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(USA TODAY) -- Scammers looking to make money off consumer fears about thisyear's severe flu season are proliferating, the Food and DrugAdministration says, causing the agency to take a hard look at productsthat make claims about protecting against the flu.

The FDAhas issued a warning letter to one, GermBullet, saying the nasalspray's claim that it is "laboratory tested and shown to reduceillness-causing bacteria, cold and flu viruses" is a "false andmisleading promotional statement."

GermBullet is a nasalspray made up of "pure essential oils," according to its website. Theproduct, sold over the counter, is made by Flu & Cold Defense LLC ofBoca Raton, Fla.

The FDA says the company is illegally selling a misbranded drug. Specifically, it says:

• GermBullet is being sold as a drug that claims to treat or cure adisease, but the company has never presented it to the FDA to be vettedas a drug.

• GermBullet's website claims it has been tested by an FDA-recognized virology lab, but no FDA-recognized lab has seen it.

The company has 15 days to answer the warning letter. If the companycontinues to make unsubstantiated claims about the product, the agencymay take enforcement action that could include seizure of the drug orcriminal prosecution, says Howard Sklamberg, director of the FDA'soffice of compliance at the Center for Drug Evaluation and Research.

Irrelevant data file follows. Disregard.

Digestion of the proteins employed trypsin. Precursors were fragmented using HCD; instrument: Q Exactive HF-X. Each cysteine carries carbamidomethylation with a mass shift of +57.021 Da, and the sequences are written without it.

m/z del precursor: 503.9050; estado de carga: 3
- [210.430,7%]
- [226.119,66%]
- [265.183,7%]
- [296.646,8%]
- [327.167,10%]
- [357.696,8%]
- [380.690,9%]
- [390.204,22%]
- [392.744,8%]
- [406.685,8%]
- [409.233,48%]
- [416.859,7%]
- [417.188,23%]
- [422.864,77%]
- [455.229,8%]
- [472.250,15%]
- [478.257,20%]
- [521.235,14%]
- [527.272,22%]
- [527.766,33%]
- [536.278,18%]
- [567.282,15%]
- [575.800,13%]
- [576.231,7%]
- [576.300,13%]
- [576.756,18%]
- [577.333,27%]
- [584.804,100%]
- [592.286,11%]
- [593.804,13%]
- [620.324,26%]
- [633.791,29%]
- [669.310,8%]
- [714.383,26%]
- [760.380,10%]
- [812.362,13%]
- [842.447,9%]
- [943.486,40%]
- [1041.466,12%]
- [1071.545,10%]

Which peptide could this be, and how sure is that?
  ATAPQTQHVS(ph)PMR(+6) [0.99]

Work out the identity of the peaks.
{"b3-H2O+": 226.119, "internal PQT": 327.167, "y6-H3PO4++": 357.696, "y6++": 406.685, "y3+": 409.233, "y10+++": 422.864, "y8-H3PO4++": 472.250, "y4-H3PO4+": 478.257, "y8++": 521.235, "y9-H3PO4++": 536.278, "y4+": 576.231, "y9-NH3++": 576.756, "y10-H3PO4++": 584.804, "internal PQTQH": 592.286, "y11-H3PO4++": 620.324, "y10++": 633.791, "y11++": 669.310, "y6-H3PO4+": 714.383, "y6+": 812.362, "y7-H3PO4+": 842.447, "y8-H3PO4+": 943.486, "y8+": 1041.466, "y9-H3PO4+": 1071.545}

The FDA's health fraud program monitors the Internet and radio and TV ads.

"This is shocking," says Simone Hobus of GermBullet's research anddevelopment department. Reached by phone, she said the company was notaware of the FDA's letter and declined to comment further.

By law, drugs are products that claim to prevent, treat or cure adisease, among other things. The FDA is responsible for the regulationof prescription and over-the-counter drugs.

This flu seasonhas spawned a number of fraudulent products that claim to treat,prevent or shorten the duration of the flu, Sklamberg says. Consumersshould beware of dietary supplements, foods such as herbal teas, andproducts such as air filters and light therapies that claim to:

  • Boost your immunity naturally without a flu shot.
  • Be a safe and effective alternative to the flu vaccine.
  • Prevent you from catching the flu.
  • Support your body's natural immune defenses to fight the flu.

Consumers should also be wary of online pharmacies selling "generic"Tamiflu or Relenza, antiviral drugs that lessen the severity andduration of flu, he says. Currently there are no FDA-approved genericsfor those drugs on the U.S. market. Sklamberg says such products couldbe counterfeit, contaminated or not stored properly to maintain quality.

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